carbs in clementines

When consumed as part of a balanced diet, clementines are safe for most people in regular food amounts.  However, eating too many clementines may cause symptoms like irritation of the mouth, throat and esophagus.

Clementines are classified as acidic fruit, which may cause symptoms such as, tooth enamel erosion and acid reflux.

Some medications can lose efficacy when combined with certain citrus fruits, including clemintines. Recent studies show that clementines may interact with certain medications in a manner similar to grapefruit.  Always check the pharmaceutical informational pamphlet that comes with your medication when you pick up your prescriptions to ensure look out for potential interactions.

Individuals who are allergic to oranges will likely also be allergic to clementines.

Spinach and Feta Salad with Clementines Recipe


  • 1 tangerine, peeled and segmented
  • 1/2 head of baby field greens, washed and chopped
  • Handful of baby spinach, washed
  • Handful of walnuts, chopped
  • Feta or goat cheese, crumbled
  • 2 tablespoons olive oil
  • 1 tablespoon balsamic vinegar
  • Pink Himalayan sea salt (to taste)
  • Fresh ground black pepper (to taste)
  • Your favorite fresh herbs (to taste)


  1. Combine greens and spinach in a large bowl and toss with olive oil, herbs and balsamic vinegar.
  2. Taste and adjust seasonings.  You can add your salt and pepper at this stage, if you wish.
  3. Top with crumbled goat cheese and tangerine segments.
  4. Ready to serve and enjoy. 

This recipe makes 2 large salads or 4 side salads.

Fiber in Clementines  

One clementine contains 1.3 grams of dietary fiber.

Sugar in Clementines

One clementine contains 7 grams of natural sugar (fructose).

Related Questions:

What’s the Difference Between a Clementine and a Tangerine?

To answer succinctly, these fruits look the same from the outside.  You can tell the difference lies in the taste and the rind. 

Clementines are sweeter and easy to peel cleanly.  Tangerines, on the other hand, are more tart to the taste and tougher to peel, leaving behind more of the white skin pulp on the fruit.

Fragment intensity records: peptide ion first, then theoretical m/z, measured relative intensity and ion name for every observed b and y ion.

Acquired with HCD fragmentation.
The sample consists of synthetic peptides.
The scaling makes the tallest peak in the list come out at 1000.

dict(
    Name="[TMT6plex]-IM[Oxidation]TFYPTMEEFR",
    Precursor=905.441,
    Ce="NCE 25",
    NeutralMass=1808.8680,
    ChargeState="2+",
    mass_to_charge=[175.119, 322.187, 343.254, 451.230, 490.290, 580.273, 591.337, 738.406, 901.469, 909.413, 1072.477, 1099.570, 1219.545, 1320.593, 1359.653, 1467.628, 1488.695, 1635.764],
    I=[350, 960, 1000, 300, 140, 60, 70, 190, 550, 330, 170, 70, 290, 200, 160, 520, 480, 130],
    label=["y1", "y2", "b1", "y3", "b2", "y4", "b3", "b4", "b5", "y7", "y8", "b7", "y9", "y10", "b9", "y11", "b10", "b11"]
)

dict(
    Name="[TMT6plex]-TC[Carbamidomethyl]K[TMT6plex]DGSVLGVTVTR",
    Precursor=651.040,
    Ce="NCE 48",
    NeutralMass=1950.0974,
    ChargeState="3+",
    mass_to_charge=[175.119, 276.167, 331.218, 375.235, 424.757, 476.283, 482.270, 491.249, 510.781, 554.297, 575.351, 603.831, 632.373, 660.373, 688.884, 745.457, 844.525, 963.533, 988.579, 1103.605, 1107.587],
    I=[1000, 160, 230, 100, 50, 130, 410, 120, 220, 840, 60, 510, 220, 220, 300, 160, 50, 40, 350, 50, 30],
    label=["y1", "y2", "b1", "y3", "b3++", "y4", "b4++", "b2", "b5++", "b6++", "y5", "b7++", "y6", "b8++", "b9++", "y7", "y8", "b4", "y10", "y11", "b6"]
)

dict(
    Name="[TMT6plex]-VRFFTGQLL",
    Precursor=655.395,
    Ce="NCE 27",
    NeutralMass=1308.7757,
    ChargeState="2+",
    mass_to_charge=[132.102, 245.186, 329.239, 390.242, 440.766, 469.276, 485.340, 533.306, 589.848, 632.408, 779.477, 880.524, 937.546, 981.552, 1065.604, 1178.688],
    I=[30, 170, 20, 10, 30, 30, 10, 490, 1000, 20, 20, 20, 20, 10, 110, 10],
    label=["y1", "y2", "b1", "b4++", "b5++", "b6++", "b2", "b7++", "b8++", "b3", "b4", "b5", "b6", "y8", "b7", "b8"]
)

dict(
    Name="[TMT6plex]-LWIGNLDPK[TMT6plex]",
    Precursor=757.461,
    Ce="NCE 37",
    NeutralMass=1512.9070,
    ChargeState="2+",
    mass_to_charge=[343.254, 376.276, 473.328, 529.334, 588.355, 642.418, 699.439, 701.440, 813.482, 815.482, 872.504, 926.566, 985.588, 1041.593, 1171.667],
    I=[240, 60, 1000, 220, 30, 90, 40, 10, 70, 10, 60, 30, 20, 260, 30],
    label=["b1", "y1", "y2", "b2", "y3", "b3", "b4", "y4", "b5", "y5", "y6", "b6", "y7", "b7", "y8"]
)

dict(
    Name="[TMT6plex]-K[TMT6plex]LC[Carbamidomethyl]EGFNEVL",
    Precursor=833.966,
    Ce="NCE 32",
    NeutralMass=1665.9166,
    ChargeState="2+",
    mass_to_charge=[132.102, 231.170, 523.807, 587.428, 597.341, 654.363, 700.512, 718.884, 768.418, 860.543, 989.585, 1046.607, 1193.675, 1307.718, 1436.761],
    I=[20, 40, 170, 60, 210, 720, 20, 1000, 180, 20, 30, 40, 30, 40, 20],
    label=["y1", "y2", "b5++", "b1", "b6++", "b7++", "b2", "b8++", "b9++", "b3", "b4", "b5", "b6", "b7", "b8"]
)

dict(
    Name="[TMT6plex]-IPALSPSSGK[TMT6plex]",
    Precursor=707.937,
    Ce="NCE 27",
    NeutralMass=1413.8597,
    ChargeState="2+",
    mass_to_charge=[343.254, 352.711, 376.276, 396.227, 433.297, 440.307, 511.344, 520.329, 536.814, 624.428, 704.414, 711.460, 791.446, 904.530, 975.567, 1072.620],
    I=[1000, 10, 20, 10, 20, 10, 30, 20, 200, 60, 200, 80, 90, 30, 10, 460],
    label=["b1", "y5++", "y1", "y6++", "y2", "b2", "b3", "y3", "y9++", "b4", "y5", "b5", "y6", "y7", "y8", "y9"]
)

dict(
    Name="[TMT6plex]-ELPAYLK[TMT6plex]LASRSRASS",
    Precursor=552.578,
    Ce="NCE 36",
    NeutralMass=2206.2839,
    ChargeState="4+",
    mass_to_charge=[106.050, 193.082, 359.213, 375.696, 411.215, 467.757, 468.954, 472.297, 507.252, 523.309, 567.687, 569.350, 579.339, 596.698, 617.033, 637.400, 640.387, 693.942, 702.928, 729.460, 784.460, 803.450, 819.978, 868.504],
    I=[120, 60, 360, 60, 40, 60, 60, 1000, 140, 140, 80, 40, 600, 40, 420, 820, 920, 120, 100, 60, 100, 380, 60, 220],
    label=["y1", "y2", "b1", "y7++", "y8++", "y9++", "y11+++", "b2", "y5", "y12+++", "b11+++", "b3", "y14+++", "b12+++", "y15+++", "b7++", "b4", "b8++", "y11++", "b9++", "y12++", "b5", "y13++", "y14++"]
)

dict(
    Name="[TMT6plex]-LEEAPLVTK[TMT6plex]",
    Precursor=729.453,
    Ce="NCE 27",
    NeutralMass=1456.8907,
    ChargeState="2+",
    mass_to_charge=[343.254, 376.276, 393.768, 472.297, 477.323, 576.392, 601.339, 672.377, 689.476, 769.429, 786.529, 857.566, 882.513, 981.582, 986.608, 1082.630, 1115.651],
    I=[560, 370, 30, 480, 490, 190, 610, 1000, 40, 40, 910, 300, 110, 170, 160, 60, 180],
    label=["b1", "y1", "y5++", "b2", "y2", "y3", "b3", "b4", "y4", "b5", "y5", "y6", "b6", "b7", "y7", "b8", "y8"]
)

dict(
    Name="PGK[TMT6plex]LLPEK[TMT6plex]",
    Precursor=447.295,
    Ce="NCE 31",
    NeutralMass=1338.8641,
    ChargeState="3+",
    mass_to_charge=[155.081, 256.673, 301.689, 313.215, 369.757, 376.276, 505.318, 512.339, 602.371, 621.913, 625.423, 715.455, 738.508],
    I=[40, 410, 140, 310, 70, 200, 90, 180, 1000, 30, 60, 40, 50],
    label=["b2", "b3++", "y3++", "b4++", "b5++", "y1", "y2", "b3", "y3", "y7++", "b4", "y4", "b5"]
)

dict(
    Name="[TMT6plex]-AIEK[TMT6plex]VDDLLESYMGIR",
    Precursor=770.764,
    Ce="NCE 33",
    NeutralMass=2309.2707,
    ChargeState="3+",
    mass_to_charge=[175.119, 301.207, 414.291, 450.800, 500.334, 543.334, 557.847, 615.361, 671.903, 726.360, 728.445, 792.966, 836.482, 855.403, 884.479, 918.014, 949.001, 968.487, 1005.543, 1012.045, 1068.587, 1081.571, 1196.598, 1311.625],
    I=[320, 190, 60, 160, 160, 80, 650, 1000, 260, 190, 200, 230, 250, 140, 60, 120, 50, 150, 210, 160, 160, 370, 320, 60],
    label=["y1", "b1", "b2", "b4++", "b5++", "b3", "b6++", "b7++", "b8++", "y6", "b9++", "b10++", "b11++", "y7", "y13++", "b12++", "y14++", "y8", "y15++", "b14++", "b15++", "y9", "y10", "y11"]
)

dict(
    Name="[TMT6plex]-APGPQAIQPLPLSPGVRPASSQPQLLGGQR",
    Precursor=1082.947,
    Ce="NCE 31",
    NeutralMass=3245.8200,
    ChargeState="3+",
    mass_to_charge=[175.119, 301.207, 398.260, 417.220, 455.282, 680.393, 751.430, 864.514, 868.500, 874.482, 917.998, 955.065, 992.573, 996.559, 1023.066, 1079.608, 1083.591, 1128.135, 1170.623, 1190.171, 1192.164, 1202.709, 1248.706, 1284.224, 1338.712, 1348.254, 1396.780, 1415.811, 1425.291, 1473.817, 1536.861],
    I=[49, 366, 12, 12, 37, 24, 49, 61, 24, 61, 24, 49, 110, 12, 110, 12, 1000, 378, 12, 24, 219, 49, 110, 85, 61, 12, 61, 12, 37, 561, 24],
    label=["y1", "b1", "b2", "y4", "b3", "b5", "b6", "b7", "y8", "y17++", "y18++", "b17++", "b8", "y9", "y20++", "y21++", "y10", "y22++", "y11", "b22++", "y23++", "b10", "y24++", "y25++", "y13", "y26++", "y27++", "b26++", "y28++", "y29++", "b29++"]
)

Are Clementines Safe for Diabetics?

A recent study concluded that clementines may be able to lower the risk of type 2 diabetes.  This citrus fruit is high in both vitamin C and folate, nutrients that improve blood sugar control in diabetics.

Clementines have a glycemic value ranging from around 30 to 40 on the Glycemic Index.  Because of their fructose and fiber content, clementines, along with many other whole fruits won’t negatively impact blood sugar. 

Are Clementines Good For Weight Loss?

Canadian researchers have found that the flavonoid profile in clementines may help combat obesity.

Interestingly, the flavonoid Nobiletin, which is a type of plant pigment, is thought to be 10 times more effective for weight loss than those found in grapefruit.  

Nobiletin also protected mice in the study from atherosclerosis, the build-up of plaque in arteries, which can lead to a heart attack or stroke.  More research is needed to determine if this is a suitable treatment for metabolic syndrome, but the outlook appears promising.

What is the Best Way to Pick and Store Clementines?

The color of a tangerine doesn’t really factor into its taste, so there’s no need to distinguish between shades of orange in the peel.

Look for the clementines that are free of blemishes and feel heavy and dense for their size. This means that the fruit is ripe and juicy.  It will likely taste sweeter too.  The lighter feeling ones won’t be as sweet or juicy. 

Avoid picking clementines with a broken peel, soft spots, dents, or the appearance of mold.

In order to make your clementines last longer store them in a cool, dry place or in the refrigerator.

When are Clementines in Season?

The peak season for clementines is between December and January, which is why they’re often eaten at Christmas time.  Produce is cheaper if you buy it according to seasonality and the quality is usually better, too.

Melissa Marshall

A litigation paralegal and writer. Her first novel debuts this fall. She lives with her kitten, Zoey overlooking the waterfront in beautiful Dartmouth, Nova Scotia - also known as the “City of Lakes”.

Recent Posts